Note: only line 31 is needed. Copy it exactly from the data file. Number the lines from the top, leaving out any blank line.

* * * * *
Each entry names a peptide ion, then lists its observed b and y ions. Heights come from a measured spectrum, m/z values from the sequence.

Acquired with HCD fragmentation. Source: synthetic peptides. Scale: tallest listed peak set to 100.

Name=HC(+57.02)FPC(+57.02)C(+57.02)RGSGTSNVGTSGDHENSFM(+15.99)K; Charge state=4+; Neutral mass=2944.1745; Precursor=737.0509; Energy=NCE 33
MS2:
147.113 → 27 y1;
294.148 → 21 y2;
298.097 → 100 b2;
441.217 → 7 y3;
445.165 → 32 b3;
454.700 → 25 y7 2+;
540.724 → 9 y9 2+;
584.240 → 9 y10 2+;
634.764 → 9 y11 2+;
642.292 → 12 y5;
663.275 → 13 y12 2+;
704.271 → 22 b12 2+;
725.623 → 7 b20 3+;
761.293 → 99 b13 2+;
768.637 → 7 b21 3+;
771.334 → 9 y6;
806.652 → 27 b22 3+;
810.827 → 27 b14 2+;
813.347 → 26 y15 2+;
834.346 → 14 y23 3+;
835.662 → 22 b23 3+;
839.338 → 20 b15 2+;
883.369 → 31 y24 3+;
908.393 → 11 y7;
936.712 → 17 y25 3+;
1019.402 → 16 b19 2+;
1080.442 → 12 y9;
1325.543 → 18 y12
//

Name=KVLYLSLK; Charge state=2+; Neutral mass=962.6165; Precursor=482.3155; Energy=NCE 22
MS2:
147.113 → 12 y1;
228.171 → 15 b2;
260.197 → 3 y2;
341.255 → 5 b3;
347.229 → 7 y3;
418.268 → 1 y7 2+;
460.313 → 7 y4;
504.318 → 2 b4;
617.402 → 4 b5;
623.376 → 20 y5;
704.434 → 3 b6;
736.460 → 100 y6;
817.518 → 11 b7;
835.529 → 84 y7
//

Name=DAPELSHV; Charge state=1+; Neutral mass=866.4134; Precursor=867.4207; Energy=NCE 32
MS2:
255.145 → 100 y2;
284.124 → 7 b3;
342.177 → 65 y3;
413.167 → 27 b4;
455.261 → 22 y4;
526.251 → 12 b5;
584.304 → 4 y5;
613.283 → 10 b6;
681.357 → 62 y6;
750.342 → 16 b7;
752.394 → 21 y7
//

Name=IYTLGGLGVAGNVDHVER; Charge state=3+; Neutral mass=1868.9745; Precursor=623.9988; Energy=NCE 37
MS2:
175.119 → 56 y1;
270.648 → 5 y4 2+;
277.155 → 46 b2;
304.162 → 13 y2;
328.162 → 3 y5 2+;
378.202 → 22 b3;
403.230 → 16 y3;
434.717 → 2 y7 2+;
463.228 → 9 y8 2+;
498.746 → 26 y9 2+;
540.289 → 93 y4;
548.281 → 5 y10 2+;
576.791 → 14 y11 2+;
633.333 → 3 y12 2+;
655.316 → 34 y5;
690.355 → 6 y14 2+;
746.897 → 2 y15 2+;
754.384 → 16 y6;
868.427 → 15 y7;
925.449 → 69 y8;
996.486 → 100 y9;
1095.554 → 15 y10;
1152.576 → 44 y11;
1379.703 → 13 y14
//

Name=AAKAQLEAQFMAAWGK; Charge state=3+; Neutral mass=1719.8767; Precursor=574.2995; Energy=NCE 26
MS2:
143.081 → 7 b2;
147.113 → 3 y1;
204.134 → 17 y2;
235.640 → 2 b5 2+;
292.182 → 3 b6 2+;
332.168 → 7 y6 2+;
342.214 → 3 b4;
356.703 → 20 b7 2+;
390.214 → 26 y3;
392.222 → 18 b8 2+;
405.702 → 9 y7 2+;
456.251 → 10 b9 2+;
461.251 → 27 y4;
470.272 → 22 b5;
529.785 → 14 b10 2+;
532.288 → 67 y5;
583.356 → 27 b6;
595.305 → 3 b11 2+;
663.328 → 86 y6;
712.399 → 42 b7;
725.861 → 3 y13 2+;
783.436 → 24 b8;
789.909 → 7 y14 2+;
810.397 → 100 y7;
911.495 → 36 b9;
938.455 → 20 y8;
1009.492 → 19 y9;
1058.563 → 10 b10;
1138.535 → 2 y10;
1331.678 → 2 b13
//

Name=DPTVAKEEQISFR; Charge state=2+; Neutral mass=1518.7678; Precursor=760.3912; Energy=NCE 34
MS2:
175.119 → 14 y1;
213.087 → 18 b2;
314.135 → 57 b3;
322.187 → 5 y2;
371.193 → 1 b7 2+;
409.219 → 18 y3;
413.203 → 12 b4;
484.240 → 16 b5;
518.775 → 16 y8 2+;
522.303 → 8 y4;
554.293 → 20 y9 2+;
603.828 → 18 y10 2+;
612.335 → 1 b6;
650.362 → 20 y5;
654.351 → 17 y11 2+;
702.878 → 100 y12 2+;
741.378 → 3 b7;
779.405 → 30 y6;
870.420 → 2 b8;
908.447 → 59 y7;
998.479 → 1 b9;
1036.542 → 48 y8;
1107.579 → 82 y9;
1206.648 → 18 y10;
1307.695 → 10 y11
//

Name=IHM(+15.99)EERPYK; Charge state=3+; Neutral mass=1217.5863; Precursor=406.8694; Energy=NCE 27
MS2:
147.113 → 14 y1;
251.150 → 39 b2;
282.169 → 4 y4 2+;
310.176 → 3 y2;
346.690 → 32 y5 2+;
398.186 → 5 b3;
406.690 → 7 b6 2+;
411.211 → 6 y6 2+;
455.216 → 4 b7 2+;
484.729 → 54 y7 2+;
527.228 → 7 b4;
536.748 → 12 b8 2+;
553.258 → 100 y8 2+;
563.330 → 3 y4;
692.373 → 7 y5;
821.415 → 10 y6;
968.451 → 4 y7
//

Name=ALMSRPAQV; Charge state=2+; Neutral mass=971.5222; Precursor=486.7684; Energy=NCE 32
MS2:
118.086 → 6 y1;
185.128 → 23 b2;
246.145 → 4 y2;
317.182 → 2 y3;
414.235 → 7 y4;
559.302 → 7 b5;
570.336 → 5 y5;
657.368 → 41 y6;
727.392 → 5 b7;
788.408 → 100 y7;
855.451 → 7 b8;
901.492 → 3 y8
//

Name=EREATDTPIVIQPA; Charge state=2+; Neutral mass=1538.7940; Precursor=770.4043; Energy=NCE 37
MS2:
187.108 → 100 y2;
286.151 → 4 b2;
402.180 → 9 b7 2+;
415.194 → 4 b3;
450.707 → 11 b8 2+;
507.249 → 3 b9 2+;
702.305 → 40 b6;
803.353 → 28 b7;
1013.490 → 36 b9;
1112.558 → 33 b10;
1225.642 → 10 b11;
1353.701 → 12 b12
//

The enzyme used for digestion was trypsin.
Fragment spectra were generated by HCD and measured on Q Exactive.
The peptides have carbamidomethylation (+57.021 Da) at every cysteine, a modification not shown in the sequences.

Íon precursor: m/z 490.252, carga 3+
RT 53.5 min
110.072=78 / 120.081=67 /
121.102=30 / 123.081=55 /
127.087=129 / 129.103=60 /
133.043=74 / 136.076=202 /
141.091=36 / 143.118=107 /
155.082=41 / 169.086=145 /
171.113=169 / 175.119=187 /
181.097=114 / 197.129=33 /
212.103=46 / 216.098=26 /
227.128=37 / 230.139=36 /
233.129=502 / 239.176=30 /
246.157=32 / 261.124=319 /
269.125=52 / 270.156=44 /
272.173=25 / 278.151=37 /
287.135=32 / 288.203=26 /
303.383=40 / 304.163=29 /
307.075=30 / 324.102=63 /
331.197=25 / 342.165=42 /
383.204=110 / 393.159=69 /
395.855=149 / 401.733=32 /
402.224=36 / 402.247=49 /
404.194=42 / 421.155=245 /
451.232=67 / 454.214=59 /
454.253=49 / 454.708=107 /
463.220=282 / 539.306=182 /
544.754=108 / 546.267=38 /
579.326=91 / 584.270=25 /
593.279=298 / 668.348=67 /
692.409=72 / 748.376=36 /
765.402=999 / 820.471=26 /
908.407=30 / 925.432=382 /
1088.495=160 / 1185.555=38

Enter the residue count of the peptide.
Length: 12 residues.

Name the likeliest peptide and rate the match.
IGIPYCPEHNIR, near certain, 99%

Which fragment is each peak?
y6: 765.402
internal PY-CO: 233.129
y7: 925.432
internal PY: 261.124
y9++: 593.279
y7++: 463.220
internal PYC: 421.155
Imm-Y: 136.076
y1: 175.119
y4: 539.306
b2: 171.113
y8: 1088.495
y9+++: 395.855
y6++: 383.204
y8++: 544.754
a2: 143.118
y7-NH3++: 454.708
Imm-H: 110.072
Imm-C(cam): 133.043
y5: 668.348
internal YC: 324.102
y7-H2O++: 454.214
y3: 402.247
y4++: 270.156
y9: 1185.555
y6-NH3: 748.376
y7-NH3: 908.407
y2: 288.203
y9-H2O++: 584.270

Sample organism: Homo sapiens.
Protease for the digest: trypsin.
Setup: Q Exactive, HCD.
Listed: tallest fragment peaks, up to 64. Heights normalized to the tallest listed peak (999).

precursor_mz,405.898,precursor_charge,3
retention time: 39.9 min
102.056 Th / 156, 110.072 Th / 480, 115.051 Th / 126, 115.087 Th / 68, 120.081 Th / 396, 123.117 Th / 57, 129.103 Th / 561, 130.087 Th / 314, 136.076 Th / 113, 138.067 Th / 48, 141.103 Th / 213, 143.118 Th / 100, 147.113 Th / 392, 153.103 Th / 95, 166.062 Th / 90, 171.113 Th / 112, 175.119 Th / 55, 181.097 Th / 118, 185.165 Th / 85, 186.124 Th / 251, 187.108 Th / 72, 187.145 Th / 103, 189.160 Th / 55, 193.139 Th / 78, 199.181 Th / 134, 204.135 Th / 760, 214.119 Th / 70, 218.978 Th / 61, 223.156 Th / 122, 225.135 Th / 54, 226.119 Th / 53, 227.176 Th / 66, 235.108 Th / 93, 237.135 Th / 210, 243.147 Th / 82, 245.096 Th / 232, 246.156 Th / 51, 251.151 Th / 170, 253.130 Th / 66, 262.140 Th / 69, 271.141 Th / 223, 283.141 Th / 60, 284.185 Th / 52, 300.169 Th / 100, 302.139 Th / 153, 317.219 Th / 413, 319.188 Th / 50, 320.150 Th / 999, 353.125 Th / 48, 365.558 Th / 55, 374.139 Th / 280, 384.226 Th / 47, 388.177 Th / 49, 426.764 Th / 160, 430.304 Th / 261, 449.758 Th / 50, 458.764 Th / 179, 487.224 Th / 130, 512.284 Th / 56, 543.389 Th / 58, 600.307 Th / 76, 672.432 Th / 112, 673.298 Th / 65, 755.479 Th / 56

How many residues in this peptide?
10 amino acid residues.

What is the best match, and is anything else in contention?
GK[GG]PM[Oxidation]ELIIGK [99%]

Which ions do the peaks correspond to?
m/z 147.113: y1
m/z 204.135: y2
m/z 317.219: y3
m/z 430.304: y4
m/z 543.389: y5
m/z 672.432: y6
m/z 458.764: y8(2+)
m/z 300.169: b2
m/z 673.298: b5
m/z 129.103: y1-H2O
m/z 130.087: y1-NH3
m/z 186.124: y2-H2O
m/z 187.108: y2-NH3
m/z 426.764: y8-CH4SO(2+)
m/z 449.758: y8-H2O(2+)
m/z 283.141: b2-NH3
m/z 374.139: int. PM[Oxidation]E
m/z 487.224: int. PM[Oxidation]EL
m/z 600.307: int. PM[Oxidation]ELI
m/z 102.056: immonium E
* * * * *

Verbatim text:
1080.442 → 12 y9;